# In-room quasi-anechoic measurement using beamforming MMM

#### Keith_W

##### Major Contributor
Dear mods: I looked for another thread describing Krol's method but I was surprised that I could not find one. If there is an existing thread, would you be kind enough to merge it?

Krol et al published a paper in 2013 describing this method. This paper is available for download from ASR here.

Krol notes that Maximum Length Sequence measurements (commonly known as logarithmic sweeps) have a lower frequency limit imposed by reflecting boundaries. He proposed an alternative method via delay-sum beamforming. Essentially, the microphone is shifted in a straight line towards the loudspeaker and the measurement is repeated multiple times. The idea is that the direct sound from the speaker remains correlated, but the reflections are not. If the responses are summed, the influence of reflections is reduced.

As the microphone gets closer to the speaker, the time of flight delay will be reduced. The measurements will need to be adjusted for delays. The delay can be calculated with t = d/c where t is time in seconds (multiply by 1000 for milliseconds), d is the distance between microphone and speaker in meters or feet, and c is the speed of sound (343m/s, or 1125 ft/s). Rotate each measurement by the calculated delay.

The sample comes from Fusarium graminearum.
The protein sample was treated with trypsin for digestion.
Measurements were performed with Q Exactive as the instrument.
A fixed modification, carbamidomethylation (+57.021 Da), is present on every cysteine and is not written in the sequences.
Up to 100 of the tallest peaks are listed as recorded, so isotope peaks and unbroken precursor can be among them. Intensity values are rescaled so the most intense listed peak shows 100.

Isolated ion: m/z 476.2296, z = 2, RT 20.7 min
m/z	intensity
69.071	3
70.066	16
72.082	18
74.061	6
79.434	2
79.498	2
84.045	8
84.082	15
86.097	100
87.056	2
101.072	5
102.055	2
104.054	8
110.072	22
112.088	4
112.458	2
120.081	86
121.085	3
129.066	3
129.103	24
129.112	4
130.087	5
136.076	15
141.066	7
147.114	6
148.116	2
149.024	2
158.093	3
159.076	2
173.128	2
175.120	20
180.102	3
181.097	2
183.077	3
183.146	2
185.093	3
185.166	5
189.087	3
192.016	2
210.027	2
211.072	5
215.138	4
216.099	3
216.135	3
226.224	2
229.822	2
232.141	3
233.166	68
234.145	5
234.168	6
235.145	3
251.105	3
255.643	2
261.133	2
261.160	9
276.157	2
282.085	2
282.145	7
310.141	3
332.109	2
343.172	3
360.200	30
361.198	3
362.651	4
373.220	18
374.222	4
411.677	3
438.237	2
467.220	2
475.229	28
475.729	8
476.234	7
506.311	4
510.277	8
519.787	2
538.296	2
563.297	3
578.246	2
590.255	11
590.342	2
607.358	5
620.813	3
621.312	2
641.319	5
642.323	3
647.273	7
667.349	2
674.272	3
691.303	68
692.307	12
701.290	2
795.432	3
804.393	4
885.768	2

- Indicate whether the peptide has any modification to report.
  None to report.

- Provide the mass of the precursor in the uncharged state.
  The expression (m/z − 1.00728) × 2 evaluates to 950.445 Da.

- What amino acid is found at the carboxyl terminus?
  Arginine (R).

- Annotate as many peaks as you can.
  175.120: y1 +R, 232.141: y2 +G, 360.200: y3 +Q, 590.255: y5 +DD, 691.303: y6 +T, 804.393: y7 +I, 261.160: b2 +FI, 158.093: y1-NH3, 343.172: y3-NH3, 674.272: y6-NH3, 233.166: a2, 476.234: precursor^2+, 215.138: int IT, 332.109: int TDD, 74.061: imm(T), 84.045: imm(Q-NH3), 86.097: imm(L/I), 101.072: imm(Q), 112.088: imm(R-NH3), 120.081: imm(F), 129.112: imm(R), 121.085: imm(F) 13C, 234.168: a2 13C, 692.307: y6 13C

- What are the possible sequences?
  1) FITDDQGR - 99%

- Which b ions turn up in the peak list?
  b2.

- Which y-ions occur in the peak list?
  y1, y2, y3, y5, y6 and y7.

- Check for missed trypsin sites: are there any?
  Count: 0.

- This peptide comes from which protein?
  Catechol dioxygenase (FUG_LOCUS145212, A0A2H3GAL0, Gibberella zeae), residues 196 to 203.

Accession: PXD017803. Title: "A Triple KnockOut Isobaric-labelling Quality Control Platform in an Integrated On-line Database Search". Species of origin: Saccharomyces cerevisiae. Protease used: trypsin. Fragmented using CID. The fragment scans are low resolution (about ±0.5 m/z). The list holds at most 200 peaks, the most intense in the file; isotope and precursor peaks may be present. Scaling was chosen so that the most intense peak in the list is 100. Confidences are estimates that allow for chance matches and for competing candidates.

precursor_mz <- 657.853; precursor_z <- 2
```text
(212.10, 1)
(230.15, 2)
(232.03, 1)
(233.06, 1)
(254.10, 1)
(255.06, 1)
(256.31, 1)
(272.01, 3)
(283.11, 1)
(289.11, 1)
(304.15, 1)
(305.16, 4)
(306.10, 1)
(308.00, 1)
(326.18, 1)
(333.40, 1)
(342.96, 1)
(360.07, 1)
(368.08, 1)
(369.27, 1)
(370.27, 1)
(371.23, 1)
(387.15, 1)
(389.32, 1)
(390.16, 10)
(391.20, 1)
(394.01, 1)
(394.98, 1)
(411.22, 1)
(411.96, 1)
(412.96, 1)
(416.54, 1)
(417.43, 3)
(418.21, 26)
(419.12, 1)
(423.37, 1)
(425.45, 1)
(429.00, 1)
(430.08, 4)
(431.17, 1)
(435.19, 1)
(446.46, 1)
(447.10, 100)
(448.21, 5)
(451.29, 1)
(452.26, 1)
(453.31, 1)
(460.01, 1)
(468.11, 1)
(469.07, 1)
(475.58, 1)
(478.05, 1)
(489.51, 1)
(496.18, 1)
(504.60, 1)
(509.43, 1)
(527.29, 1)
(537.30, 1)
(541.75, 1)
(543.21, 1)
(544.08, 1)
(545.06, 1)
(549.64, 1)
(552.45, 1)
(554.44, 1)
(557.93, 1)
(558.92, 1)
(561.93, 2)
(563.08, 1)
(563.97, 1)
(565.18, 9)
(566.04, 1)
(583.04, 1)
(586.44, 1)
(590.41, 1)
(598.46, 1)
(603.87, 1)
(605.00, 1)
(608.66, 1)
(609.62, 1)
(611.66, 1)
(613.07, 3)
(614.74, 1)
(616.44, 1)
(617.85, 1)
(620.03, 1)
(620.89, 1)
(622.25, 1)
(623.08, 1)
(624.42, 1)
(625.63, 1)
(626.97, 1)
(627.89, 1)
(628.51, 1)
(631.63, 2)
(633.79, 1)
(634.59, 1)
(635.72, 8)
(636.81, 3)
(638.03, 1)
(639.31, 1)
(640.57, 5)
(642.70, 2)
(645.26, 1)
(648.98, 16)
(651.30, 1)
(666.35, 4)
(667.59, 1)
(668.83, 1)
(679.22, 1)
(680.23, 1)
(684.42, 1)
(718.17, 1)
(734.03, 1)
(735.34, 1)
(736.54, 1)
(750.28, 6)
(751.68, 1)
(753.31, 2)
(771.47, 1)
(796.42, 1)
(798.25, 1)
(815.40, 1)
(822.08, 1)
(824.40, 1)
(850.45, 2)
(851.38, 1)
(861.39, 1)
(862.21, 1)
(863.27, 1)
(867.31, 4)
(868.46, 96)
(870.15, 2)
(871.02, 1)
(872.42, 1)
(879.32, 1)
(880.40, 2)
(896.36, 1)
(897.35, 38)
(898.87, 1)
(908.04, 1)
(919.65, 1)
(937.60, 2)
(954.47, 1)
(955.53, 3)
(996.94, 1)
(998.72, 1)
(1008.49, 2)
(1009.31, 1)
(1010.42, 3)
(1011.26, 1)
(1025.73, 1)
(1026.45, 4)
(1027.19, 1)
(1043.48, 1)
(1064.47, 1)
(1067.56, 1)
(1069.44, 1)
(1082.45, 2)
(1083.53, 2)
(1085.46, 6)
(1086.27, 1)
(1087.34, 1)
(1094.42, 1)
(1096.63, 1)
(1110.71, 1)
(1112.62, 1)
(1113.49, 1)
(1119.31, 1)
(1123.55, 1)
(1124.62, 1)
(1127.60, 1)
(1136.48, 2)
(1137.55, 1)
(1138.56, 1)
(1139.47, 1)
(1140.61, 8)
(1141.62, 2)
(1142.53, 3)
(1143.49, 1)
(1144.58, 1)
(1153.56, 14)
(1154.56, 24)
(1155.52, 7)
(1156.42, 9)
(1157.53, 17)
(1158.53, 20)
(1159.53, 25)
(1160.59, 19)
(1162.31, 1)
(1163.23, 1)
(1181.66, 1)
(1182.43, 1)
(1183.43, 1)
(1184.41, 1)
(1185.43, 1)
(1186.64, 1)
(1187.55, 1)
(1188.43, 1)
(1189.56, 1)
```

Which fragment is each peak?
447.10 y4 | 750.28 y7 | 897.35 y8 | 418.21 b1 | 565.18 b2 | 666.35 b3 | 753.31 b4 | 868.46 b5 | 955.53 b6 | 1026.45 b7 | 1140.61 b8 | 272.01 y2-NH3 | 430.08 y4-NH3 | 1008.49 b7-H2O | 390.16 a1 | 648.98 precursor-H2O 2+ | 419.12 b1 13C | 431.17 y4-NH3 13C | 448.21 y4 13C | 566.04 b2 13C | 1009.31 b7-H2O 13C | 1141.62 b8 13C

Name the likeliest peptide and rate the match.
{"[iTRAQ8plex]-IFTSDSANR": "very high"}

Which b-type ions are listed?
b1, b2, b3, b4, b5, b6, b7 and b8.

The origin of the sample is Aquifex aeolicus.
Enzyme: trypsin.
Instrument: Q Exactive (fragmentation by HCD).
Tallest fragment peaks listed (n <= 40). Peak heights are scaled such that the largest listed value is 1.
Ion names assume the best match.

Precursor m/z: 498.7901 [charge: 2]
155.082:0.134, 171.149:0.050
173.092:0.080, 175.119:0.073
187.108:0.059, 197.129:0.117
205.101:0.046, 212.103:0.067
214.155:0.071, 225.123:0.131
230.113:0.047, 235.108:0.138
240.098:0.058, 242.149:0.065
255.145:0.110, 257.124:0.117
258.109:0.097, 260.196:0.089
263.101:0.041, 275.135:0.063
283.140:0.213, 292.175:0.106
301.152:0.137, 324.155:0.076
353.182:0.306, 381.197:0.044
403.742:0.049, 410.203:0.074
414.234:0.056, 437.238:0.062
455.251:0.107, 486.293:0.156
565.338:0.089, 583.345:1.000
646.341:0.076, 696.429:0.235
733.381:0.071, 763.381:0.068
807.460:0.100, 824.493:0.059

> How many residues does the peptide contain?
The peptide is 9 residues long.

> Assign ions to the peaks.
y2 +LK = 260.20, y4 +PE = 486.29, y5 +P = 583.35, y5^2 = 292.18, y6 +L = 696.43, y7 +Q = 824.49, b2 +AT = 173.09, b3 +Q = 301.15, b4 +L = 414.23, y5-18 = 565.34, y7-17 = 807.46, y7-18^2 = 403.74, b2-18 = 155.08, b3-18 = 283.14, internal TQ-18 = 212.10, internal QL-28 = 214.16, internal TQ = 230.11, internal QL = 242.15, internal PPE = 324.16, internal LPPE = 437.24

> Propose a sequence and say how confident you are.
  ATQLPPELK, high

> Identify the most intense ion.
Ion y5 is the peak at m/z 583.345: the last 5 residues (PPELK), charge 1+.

Krol's paper includes a comparison between his described method and the anechoic response, shown above.

I tried this method at home. A tape measure was placed on the floor on the axis of the speaker. I wanted to avoid capturing the nearfield response, so I stopped measuring 1m from the speaker. Sweeps were taken at 25cm intervals. I then adjusted the delay of all measurements and summed them. I should theoretically adjust the gain, but I did not do so. The above illustration shows the sum (black curve) of multiple measurements (all the curves below) taken 25cm apart. Only the woofer was swept.

I thought that it would be even faster to perform an MMM instead of multiple logarithmic sweeps. The disadvantage of the MMM is that it captures the amplitude response only with no phase or timing information. This was not described by Krol in his paper. To my knowledge, there is no published documentation of this method comparing it to an anechoic response. So be warned - the method I am about to describe is unpublished and not peer reviewed. I am submitting this method to ASR for "peer review" so please be as savage as you like.

I started my software's MMM recorder and swept along a straight line on axis to the speaker.

The above shows a comparison between Krol’s delay-sum method (red) and my proposed method using an MMM (green). There is acceptable correlation between the two methods. The rising bass response <20Hz is probably due to an artefact from microphone movement. I do not have an anechoic measurement for comparison.

My logic: if Krol's method compares favourably with the anechoic response, and the MMM method compares favourably with Krol's, then it should be a good approximation of the anechoic response.

It's a woofer being measured? The ripples and variations + large differences looks pretty much nothing like anechoic to me for a woofer.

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